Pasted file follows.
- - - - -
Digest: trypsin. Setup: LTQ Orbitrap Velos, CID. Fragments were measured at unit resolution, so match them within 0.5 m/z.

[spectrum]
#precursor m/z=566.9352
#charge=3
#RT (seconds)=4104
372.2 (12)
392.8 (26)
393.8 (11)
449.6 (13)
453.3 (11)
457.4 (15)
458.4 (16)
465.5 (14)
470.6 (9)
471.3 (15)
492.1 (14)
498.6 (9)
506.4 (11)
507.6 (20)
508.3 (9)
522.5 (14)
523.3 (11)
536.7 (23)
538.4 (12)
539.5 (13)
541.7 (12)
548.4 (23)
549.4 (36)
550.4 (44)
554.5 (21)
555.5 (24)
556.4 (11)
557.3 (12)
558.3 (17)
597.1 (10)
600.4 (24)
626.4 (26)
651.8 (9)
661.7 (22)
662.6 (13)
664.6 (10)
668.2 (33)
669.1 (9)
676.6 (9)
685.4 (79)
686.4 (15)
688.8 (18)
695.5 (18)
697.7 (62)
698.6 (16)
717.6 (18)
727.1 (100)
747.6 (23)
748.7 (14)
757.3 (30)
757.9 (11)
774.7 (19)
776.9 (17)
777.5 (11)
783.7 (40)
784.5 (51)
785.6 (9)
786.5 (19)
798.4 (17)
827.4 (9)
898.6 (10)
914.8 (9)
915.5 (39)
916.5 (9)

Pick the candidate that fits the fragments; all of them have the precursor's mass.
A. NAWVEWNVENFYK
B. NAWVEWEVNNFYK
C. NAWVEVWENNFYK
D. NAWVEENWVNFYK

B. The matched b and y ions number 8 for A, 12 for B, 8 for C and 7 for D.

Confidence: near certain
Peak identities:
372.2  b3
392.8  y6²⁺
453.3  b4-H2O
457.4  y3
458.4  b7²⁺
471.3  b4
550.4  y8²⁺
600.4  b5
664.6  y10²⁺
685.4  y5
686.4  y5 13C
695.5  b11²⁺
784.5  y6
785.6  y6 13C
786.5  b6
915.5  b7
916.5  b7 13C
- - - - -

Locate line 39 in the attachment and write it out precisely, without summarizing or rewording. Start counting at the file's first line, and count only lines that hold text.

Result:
661.7 (22)